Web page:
I was wondering why, when you are cold, scar tissue turns bluish or purple while original skin stays the same color.

The only thing I can think of, is that maybe scar tissue gets less circulation than regular skin, so when it gets cold it restricts circulation.


1 Answer 1


The main mechanism behind the scar changing its color is the dilation of blood vessels within the scar tissue. The dilated vessels lead to the congestion of blood flow. The red blood cells moving more slowly leave more oxygen due to its diffusion to the tissue and the hemoglobin -- the oxygen holding protein -- changes its color from scarlet (bound to oxygen) to cyan (released/bound to CO2). Since scars are not covered by skin, the blood vessels are clearly visible here and you see this characteristic color.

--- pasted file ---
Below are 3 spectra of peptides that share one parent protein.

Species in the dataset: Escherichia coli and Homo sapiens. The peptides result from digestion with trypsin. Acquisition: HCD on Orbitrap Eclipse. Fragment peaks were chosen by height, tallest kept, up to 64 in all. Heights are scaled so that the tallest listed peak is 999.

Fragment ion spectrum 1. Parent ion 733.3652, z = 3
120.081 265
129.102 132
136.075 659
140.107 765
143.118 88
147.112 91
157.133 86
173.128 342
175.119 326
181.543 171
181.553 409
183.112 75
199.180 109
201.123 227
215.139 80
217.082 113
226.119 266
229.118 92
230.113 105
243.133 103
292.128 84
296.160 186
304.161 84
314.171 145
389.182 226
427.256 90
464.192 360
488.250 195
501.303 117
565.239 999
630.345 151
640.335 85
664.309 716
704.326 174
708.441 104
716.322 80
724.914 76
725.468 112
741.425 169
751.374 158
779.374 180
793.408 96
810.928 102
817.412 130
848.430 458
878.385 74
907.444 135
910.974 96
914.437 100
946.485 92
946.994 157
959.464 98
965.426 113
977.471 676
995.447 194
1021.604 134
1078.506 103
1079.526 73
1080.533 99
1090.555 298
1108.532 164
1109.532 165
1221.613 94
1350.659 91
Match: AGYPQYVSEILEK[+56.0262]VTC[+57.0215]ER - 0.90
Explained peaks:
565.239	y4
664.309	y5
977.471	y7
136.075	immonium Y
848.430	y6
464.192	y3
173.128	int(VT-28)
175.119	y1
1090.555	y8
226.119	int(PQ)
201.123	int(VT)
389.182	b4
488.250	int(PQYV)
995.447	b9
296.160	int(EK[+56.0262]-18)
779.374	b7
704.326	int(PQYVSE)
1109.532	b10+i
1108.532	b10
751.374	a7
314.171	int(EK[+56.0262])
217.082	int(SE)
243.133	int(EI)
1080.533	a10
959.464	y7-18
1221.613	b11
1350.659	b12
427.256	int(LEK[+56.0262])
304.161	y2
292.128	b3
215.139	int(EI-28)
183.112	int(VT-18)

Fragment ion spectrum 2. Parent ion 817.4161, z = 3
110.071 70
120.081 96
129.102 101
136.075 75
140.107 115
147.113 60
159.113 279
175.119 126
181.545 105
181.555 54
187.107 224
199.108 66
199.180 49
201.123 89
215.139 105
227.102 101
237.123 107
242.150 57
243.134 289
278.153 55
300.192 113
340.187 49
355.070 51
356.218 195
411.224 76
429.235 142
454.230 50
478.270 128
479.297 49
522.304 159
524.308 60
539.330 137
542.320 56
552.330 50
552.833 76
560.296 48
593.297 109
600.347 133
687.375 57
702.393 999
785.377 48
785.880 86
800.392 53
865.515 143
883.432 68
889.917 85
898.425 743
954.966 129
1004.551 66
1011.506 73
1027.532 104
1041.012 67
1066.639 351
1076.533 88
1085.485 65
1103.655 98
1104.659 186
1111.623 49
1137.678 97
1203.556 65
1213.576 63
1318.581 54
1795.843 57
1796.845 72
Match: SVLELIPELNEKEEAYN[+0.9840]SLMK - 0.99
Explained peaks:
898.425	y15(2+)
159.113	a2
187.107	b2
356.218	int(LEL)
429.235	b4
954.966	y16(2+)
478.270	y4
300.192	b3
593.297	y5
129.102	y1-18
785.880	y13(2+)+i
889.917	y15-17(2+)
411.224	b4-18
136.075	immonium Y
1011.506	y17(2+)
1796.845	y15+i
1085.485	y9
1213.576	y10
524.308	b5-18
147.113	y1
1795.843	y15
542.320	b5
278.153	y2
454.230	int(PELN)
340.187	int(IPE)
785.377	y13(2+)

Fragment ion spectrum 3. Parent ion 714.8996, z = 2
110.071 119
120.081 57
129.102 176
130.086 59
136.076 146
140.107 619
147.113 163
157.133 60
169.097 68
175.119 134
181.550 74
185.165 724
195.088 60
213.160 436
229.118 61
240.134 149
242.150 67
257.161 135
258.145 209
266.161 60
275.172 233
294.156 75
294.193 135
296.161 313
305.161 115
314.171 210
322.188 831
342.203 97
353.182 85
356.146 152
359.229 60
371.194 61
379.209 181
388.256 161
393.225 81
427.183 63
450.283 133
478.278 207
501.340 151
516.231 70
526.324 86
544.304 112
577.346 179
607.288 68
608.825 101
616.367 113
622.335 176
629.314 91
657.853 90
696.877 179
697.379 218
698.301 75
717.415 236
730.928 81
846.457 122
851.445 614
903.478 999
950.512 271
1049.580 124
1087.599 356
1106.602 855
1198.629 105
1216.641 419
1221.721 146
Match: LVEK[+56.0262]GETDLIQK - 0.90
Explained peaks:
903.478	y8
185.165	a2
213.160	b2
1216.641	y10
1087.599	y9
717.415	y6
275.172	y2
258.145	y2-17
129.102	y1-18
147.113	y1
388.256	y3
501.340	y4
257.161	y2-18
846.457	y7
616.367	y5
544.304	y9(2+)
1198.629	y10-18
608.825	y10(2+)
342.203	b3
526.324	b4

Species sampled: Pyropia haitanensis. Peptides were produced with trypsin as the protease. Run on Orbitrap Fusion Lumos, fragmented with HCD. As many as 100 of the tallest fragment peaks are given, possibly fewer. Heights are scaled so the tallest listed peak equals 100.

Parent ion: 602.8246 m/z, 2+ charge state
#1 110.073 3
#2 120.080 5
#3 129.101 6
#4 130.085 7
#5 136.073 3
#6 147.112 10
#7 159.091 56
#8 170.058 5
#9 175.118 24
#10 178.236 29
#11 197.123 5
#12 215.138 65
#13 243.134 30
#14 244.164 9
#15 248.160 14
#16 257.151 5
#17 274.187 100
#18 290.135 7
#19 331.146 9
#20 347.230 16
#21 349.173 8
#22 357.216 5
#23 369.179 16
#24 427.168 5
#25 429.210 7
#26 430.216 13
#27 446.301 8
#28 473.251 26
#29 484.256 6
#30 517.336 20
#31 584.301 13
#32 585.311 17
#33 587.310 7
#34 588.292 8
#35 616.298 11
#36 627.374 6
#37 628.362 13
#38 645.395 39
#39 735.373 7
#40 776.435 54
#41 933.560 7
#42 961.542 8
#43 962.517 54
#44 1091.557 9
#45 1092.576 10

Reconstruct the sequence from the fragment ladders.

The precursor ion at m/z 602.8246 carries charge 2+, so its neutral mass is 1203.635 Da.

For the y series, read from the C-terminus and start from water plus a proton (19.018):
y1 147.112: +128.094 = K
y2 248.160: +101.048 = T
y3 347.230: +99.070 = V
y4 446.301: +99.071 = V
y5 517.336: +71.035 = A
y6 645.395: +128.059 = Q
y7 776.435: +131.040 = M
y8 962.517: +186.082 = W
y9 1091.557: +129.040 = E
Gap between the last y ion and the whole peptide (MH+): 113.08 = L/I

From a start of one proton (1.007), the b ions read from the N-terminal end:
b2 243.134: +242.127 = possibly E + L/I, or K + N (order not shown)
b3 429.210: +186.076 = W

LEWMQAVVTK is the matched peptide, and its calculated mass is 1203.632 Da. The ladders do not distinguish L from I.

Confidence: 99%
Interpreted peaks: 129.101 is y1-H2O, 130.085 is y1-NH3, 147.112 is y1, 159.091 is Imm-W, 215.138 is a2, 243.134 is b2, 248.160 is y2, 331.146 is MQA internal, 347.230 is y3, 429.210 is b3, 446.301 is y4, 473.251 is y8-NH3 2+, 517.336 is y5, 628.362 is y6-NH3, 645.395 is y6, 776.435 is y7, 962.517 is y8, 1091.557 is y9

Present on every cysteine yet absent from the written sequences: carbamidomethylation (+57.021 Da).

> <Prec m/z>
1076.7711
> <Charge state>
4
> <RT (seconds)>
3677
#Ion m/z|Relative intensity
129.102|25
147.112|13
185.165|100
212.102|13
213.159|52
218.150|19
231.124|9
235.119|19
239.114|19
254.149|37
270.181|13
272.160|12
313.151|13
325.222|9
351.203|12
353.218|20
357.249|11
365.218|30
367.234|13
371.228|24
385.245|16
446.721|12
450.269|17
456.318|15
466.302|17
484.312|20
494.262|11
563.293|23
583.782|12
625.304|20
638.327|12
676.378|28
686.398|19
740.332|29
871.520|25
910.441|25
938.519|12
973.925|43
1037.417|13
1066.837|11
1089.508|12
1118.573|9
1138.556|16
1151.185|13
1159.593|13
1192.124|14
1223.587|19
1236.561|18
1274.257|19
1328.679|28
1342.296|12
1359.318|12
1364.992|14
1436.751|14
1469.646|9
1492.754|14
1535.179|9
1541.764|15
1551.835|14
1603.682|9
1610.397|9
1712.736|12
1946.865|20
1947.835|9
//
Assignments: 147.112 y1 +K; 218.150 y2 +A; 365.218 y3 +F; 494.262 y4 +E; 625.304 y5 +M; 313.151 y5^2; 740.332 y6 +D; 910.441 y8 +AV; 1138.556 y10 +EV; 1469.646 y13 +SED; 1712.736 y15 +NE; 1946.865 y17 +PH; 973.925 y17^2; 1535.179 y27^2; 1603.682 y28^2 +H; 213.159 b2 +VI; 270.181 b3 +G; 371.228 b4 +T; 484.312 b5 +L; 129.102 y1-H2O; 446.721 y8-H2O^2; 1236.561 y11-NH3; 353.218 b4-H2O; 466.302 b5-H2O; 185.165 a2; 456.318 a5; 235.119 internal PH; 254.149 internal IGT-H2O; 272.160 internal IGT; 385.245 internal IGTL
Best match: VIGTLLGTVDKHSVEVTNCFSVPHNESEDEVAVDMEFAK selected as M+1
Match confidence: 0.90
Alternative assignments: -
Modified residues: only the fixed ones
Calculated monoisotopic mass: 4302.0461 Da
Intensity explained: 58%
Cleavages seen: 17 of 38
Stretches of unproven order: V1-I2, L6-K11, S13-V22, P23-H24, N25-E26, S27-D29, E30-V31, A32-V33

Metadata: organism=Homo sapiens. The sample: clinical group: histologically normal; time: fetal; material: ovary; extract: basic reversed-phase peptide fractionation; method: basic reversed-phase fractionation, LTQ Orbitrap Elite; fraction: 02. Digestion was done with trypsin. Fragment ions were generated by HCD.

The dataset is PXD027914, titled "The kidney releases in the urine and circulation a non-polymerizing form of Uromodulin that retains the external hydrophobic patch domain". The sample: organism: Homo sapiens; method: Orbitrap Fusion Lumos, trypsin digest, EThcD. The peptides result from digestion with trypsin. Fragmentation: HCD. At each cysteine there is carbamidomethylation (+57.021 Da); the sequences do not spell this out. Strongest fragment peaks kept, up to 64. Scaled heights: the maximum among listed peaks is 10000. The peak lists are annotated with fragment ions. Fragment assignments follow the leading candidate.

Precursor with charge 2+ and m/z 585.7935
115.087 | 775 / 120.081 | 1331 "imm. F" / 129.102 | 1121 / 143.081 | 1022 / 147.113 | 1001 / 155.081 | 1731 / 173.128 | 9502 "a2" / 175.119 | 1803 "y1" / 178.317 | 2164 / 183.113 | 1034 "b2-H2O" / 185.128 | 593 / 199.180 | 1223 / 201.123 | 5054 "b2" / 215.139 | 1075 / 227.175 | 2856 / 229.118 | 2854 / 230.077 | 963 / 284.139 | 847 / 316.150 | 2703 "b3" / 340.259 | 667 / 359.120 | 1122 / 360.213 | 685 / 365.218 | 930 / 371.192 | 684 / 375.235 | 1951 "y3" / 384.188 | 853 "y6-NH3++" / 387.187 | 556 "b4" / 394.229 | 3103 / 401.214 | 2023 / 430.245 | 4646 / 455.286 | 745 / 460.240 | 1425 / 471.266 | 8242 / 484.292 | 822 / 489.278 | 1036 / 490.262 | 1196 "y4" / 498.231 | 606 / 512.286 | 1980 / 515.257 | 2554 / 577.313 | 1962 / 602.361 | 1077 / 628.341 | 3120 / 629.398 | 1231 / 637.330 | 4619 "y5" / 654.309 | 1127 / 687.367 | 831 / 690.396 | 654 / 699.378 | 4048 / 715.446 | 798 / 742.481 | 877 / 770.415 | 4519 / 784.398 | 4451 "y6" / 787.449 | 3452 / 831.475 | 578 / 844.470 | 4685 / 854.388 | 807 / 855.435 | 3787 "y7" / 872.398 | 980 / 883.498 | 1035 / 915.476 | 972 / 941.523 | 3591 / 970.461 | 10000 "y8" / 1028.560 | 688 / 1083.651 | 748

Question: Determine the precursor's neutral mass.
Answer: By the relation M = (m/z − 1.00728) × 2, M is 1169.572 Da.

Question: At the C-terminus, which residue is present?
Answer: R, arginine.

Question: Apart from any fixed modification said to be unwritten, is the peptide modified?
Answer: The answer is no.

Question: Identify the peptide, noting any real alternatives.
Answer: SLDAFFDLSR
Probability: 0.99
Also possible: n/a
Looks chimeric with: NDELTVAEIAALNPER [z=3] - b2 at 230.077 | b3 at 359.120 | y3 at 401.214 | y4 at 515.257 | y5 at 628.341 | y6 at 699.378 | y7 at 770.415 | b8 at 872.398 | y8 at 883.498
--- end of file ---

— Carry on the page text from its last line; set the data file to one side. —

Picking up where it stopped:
The triggering mechanism here is cold that increases the energy barrier for many biochemical reactions, first of all those required for smooth muscle contraction.

Cold-induced vessel dilation (that can be seen, for example, on cheeks and extremities) with mild circulatory disturbances ultimately undergoes into so-called cold vessel paralysis when smooth muscles of blood vessel walls completely loose their ability to contract and are maximally dilated. The cyan color of the scar is usually seen at the very last stage, that can occur unexpectedly quickly because scars do not have any warmth insulation layer compared to the regions covered by skin.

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    $\begingroup$ Why does dilation of blood vessels cause congestion of blood flow? Should not a bigger cross section ease the blood flow? This seems contradictory to me. $\endgroup$ Jun 29, 2017 at 3:52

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